Host Identifier: Can be IPv4 or IPv6 address, IPv6 prefix, a subset
   of IP address/prefix, a MAC address, or any deployment-specific
   identifier.  It could also be in Root NAI format containing arbitrary
   number of characters [TS23.003].

       0 1 2 3 4 5 6 7 8 9 0 1 2 3 4 5 6 7 8 9 0 1 2 3 4 5 6 7 8 9 0 1
      +-+-+-+-+-+-+-+-+-+-+-+-+-+-+-+-+-+-+-+-+-+-+-+-+-+-+-+-+-+-+-+-+
      |        Metadata Class         |C|    Type     |R|       Len   |
      +-+-+-+-+-+-+-+-+-+-+-+-+-+-+-+-+-+-+-+-+-+-+-+-+-+-+-+-+-+-+-+-+
      |   SubT        |                                               |
      +-+-+-+-+-+-+-+-+
      ~                      Subscriber Identifier                    ~
      |                                                               |
      +-+-+-+-+-+-+-+-+-+-+-+-+-+-+-+-+-+-+-+-+-+-+-+-+-+-+-+-+-+-+-+-+

                 Figure 2: Subscriber Identifier Metadata

   The description of the fields is as follows:

   Metadata Class: is assigned the value of 0x0.

   Type: TBD2

   SubT field of 8 bits indicates the sub-type of the information
   conveyed in the "Subscriber Identifier" field.  The following values
   are defined:

   o  0x00: Opaque value

   o  0x01: Charging ID.  The structure of this ID is deployment-
      specific.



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   o  0x02: Subscriber ID.  The structure of this ID is deployment-
      specific.

   o  0x03: GGSN or PGW IP address/prefix

   o  0x04: Serving Gateway Support Node (SGSN) or SGW IP address/prefix

   o  0x05: International Mobile Equipment Identity (IMEI)

   o  0x06: International Mobile Subscriber Identity (IMSI)

   o  0x07: Mobile Subscriber ISDN Number (MSISDN)

   o  0x08: UE IP address

   Subscriber Identifier: Conveys an opaque subscriber identifier or an
   identifier that corresponds to the sub-type.

5.  Slice and Service Identification SFC Meta Data

   Dedicated service- and slice specific performance Identifiers are
   defined to differentiate between services requiring specific
   treatment to exhibit a performance characterized by e.g. ultra-low
   latency (ULL) or ultra-high reliability (UHR).  These parameters are
   related to slice and service identifiers and (among potentially
   others) are contained and transported within the service Identifier.
   The service Identifier thus allows for enforcement of a per service
   policy such as a service classification function to only consider
   dedicated service functions during service function path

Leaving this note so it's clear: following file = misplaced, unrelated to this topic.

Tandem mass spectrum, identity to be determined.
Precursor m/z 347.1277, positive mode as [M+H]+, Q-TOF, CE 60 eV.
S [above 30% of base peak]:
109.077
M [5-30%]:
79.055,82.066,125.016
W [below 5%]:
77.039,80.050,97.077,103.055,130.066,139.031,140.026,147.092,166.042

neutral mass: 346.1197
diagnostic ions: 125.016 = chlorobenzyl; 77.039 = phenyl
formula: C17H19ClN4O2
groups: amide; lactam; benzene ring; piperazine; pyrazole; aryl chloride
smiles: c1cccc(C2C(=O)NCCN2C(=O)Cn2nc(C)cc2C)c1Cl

construction.  Details of this process are implementation specific,
   for illustration the classifier may retrieve via the corresponding
   service or slice ID from a data base of the details of usable service
   functions.  Exemplary characteristics of specific service function
   instantiations may be location or distance from service session
   endpoints or processing speed in case of ULL.  For UHR the stand-by
   operation of back-up capacity or a redundant deployment of service
   function instantiations may be requested for all service functions
   selectable by the classifier when applying for a service denoted by
   this ID.  In other words the classifier uses this kind of information
   to decide about the set of SFFs to invoke to honor the latency or
   reliability requirement (e.g., compute an RSP or insert a pointer to
   be shared with involved SFFs).

   Slice and Service Identifier are defined as optional variable length
   context headers.  Their structure is shown in Figure 3 and Figure 4,
   respectively.  Service/Slice Identifier context header may convey a
   user or service provider defined unique identity which can be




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   described by an opaque value.  Use of IP Address or prefix, VLAN or
   MAC address here are for further consideration.

   The service requirements in terms of e.g. but not limited to
   parameters as maximum latency or minimum outrage probability are to
   be specified by service providers and not in scope of this document.

   General considerations as mentioned above for Host - and Subscriber
   ID correspondingly apply here (see Section 4).

   Only one Slice Identifier context header MUST be present in the SFC
   header.

   Multiple Service Identifier context headers MAY be present in the SFC
   header each conveying a distinct sub-type.

       0 1 2 3 4 5 6 7 8 9 0 1 2 3 4 5 6 7 8 9 0 1 2 3 4 5 6 7 8 9 0 1
      +-+-+-+-+-+-+-+-+-+-+-+-+-+-+-+-+-+-+-+-+-+-+-+-+-+-+-+-+-+-+-+-+
      |       Metadata Class          |C|    Type     |R|       Len   |
      +-+-+-+-+-+-+-+-+-+-+-+-+-+-+-+-+-+-+-+-+-+-+-+-+-+-+-+-+-+-+-+-+
      |                                                               |
      ~                      Slice Identifier                         ~
      |                                                               |
      +-+-+-+-+-+-+-+-+-+-+-+-+-+-+-+-+-+-+-+-+-+-+-+-+-+-+-+-+-+-+-+-+

                    Figure 3: Slice Identifier Metadata

   The description of the fields is as follows:

   Metadata Class: is assigned the value of 0x0.

   Type: TBD3

   Slice Identifier: The structure of the identifier is deployment-
   specific.  This field carries an identifier that uniquely identifies